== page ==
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4 Ways To Improve Your Gut Microbiome

Before we discuss ways to improve your gut microbiome, we need to delve into the microbiome itself. The human microbiome is a vital piece of the overall health puzzle. Within the digestive tract, there are trillions of microorganisms, like bacteria – each of which has its own respective job to do to keep the body healthy. While each job may be subtle (such as helping millions or trillions of other microorganisms break down food), together, the organisms work symbiotically to create a healthy gut.

The gut microbiome also relies on balance. For example, there are good gut organisms and harmful gut organisms. The bad and the good must be balanced for everything to work. However, it can be easy for harmful gut bacteria to grow out of control. Eating unhealthy foods or taking antibiotics, for example, can inhibit the growth of good bacteria and allow the harmful bacteria to take over completely.

If you’re experiencing symptoms of an overgrowth of bad gut bacteria, such as fatigue, digestive issues, or infections, that’s a sign that you need to rebalance everything for optimal health. But are there effective ways to improve your gut microbiome yourself? And if so, how can you do it?

Is it possible to improve gut microbiome?

Resetting your gut health to restore it to previously healthy levels is possible. As long as you can make the necessary changes, restoring overall health to your own collection of microorganisms is definitely achievable.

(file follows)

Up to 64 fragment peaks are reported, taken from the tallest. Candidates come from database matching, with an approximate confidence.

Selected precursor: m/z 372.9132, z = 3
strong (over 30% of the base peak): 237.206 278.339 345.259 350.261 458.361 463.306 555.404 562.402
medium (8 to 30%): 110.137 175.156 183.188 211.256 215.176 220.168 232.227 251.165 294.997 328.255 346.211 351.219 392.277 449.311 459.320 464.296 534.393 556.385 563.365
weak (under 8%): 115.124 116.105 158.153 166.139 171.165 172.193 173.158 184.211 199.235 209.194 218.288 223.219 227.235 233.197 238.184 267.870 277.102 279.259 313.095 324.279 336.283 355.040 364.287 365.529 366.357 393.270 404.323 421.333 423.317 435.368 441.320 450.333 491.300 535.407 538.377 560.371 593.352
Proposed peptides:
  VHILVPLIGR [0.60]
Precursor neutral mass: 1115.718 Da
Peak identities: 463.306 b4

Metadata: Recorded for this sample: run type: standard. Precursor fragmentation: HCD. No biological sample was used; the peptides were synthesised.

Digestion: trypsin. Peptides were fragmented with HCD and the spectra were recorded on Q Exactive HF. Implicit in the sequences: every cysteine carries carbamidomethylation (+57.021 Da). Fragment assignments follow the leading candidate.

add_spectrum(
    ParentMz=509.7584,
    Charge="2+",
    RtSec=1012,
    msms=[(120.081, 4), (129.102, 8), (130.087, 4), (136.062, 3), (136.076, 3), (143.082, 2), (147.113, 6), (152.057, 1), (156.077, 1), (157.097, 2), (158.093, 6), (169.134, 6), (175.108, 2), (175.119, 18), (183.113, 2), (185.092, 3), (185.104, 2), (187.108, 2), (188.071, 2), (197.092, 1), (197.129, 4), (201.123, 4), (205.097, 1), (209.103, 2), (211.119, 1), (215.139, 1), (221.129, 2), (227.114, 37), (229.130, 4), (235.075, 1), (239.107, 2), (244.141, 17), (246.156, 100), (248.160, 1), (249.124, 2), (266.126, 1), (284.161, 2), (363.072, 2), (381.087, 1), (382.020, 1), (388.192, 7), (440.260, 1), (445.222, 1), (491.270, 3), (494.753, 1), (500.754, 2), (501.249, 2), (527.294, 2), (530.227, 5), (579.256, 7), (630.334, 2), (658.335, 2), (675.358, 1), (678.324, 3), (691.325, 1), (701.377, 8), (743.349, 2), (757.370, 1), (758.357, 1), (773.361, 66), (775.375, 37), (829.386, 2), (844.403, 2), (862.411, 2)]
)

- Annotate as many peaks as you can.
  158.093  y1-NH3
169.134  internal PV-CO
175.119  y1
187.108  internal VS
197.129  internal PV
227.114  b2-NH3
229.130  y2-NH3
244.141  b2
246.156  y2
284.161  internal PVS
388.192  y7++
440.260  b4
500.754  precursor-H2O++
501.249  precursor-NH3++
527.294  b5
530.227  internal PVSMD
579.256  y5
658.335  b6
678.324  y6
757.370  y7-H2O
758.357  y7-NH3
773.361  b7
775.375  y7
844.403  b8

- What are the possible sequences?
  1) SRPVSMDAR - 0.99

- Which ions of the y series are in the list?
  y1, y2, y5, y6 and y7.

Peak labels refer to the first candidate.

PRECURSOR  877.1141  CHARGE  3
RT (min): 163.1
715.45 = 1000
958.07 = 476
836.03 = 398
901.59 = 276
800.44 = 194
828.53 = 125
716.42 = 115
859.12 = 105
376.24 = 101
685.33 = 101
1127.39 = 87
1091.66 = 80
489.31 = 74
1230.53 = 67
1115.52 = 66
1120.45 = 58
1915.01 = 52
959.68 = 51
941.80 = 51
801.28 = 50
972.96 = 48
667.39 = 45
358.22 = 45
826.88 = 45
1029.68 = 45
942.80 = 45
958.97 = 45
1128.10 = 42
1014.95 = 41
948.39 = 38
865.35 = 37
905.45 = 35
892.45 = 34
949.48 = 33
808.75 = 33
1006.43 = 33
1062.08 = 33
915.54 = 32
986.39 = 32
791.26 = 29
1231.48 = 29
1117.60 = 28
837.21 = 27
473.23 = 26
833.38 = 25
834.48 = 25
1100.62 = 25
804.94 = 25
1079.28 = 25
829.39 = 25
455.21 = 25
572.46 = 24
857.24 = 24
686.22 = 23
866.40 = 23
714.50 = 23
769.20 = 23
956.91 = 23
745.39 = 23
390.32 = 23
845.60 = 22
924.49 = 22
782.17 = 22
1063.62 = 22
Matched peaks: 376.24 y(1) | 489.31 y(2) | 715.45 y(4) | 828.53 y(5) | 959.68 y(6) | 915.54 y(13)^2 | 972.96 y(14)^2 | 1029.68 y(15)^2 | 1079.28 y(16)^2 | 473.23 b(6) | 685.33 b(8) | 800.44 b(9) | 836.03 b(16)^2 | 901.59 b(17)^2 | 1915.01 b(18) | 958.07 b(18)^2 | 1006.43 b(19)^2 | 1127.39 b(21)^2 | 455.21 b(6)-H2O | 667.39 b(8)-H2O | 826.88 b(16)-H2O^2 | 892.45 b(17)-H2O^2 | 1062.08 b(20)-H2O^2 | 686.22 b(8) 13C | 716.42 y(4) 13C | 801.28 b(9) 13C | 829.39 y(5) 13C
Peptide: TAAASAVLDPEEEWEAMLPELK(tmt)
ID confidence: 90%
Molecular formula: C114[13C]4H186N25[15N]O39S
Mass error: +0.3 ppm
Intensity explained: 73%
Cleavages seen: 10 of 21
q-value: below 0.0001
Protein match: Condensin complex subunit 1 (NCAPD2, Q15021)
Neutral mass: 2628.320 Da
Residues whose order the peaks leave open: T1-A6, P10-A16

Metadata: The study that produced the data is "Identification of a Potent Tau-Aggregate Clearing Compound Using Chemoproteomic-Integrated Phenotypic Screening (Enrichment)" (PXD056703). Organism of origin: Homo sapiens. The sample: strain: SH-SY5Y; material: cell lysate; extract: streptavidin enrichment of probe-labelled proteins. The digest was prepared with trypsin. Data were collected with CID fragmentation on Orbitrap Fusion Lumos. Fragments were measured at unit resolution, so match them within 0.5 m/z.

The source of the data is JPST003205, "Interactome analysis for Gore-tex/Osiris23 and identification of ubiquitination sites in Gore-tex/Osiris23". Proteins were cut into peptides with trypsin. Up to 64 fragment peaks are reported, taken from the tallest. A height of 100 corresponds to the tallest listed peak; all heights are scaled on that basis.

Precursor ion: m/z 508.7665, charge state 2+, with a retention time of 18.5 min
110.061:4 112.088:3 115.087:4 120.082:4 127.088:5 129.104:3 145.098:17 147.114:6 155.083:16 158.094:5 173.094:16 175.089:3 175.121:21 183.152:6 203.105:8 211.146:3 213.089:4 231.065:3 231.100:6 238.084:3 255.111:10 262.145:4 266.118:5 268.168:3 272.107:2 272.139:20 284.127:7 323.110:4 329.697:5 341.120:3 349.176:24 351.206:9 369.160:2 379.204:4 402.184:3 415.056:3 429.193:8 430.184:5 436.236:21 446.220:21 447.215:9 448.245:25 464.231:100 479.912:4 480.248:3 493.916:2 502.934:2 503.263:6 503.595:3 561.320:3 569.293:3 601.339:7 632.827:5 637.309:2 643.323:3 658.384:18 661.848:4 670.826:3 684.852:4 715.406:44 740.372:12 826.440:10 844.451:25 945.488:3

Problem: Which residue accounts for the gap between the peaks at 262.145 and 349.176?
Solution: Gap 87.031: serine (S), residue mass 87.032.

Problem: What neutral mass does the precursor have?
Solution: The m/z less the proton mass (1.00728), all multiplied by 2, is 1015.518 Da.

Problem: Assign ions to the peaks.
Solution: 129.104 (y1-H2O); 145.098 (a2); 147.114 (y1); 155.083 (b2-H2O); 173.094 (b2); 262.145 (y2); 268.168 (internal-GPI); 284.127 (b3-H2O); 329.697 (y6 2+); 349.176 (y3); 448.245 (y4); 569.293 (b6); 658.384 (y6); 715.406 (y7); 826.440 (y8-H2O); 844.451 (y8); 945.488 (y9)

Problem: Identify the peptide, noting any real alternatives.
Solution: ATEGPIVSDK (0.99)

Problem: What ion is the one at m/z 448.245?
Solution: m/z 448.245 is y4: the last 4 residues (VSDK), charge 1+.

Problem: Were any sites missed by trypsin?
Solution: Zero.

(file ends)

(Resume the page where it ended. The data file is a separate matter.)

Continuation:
How long does it take to improve gut microbiome?

Every person is different, and everyone’s microbiomes differ slightly too. The same species of bacteria may be found in higher amounts in one person and lower amounts in another. That said, the microbiome is a general blueprint for gut health and can be fixed with the right actions.

The time it takes will depend on the person and their current state of health. Generally speaking, it can take as long as six months to restore gut health when a person does all the right things, like:

  • Eating specific foods to heal gut microbiome health
  • Getting enough sleep
  • Exercising regularly
  • Managing their stress levels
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Image by Jannis Brandt on Unsplash: Eating the right foods is one of the best ways to improve your gut bacteria.

What are the best ways to heal your gut microbiome?

The best ways to improve your gut health rely on your lifestyle. If you eat heavily processed foods, live a sedentary lifestyle, and are regularly stressed, you cannot heal your gut. That’s why, when you focus on the following aspects of overall health, you may see a vast improvement in how your stomach works.

1. The Gut Health Diet

Diet is the number one factor associated with gut health. What you put into your body makes a huge difference in balancing good and bad gut bacteria. You want to focus on foods that heal your body and avoid foods that inflame it.

The first step is getting rid of anything that can cause gut dysbiosis, or the imbalance of gut bacteria, such as:

  • Fast food or highly processed foods